By Mark Mardell
BBC Europe editor, Rospuda, Poland
There is the occasional twitter of birdsong, the gentle splash of paddles, the brushing past of the reeds. All the rest is silence.
Canoeing is one of the attractions of the unique wetlands
The waters are extraordinarily clear, and you can stare down several feet to watch the fish dart around the river bottom. A swan hisses as we pass. It is a very peaceful experience canoeing down the Rospuda River in north-east Poland.
But environmental campaigners warn it could soon be desecrated by diggers and bulldozers, by the huge legs of a motorway bridge. Then its clear waters will be muddied with the pollution of thousands of vehicles a day thundering overhead.
The campaigners hope a European Court ruling in early September will follow the strong lead given by the European Commission and instruct the Polish government to officially stop work on a planned bypass around the town of Augustow.
A full judgement would then follow in perhaps a couple of years. The motorway either side of this area is still being built but work on the bypass, due to begin on 1 August, has been put on hold.
The area is not just beautiful and serene. It is covered by the Natura 2000 European directive, intended to protect wildlife and wild habitats.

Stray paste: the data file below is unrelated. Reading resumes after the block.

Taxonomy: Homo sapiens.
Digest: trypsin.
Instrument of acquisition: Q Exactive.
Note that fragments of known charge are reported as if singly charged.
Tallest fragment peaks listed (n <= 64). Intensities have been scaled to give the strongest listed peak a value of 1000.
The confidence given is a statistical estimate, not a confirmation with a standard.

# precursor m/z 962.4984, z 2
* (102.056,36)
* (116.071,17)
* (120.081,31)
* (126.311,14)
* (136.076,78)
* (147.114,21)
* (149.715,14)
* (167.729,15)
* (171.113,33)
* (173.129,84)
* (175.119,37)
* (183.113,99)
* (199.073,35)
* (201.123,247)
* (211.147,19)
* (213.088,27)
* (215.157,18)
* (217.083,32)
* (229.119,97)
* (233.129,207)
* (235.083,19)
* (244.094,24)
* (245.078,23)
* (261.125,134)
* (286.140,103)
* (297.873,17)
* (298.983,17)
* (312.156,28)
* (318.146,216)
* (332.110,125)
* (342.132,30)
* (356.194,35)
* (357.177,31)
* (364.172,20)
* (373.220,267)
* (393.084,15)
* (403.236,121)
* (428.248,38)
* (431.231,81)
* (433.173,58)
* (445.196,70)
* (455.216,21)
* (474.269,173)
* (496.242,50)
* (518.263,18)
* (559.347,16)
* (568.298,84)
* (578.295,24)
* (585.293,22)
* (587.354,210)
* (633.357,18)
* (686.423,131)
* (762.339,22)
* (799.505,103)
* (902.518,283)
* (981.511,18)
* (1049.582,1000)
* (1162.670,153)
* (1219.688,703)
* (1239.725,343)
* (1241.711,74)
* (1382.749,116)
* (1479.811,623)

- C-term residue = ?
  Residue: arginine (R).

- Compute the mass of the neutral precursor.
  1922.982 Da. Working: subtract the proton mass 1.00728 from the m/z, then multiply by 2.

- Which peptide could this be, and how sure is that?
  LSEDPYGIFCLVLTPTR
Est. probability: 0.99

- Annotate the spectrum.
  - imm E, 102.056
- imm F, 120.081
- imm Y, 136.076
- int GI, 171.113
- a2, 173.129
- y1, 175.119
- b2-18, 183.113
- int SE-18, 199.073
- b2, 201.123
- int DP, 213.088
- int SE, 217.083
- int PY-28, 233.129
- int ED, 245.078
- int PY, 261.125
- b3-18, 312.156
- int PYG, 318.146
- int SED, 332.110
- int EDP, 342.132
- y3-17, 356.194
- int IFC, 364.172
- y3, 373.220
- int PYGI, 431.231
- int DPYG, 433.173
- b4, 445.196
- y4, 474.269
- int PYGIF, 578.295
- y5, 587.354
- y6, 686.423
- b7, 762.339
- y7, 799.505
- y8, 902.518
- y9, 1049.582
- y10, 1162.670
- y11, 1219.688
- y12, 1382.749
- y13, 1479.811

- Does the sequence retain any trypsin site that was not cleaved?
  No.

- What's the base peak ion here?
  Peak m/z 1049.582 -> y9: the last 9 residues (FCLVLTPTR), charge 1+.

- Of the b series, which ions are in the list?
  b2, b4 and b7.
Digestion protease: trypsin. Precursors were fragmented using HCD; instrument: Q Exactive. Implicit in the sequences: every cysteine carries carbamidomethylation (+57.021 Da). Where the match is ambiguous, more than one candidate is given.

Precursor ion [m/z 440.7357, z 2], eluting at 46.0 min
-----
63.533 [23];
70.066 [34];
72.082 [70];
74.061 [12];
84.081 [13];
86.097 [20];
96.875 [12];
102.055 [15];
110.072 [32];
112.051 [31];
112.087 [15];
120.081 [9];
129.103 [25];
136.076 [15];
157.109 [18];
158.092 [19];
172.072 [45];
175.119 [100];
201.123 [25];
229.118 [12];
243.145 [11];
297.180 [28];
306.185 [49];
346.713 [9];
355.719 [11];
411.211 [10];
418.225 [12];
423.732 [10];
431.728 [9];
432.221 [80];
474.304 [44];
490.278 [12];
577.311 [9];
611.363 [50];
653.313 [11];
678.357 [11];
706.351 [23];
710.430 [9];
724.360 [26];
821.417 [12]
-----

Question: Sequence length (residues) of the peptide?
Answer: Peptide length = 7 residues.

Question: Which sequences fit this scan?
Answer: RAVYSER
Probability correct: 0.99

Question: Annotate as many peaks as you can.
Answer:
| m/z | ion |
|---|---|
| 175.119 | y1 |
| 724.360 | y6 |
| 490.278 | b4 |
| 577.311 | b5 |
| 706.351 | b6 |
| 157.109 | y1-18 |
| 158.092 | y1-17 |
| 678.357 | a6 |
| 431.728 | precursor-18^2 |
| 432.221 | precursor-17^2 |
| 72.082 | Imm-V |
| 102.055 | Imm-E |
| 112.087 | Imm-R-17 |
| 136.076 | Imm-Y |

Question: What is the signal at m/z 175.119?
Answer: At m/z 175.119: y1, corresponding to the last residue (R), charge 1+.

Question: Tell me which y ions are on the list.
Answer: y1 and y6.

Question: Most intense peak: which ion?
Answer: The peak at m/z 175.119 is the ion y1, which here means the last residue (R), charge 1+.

The Polish Society for the Protection of Birds (OTOP) says the area is home to two types of rare eagles as well as buzzards, kingfishers and other rare species.
In the nearby Augustow Forest about 36 wolves roam wild, along with elk and lynx. There are rare plants including several types of orchid. Environmentalists also claim that the land itself is unique, perhaps the last pristine example of peat bog in Europe.
The wetlands are home to abundant wildlife including rare species
Malgorzata Znaniecka from OTOP shows me where the motorway would be built, a bend in the river, just before it runs into the wetlands.
Green campaigners want the bypass to go much further to the west, and propose a longer road, which does go through the Rospuda Valley, but not, they say, through any area of special interest. A mile or so away from the proposed site is the bog itself.
"It's like a big lake filled with peat," says Ms Znaniecka.
"Because this is very well preserved and there hasn't been much human activity it's the perfect home to many animal and plant species. The road would create a barrier to migration, it would make a lot of noise, chemical pollution.
"We would lose a special place for people. There is a lot of tourism, guides, canoes - I think it would be much better to preserve it and be proud of such a site, rather than just have a road. We have a lot of roads everywhere."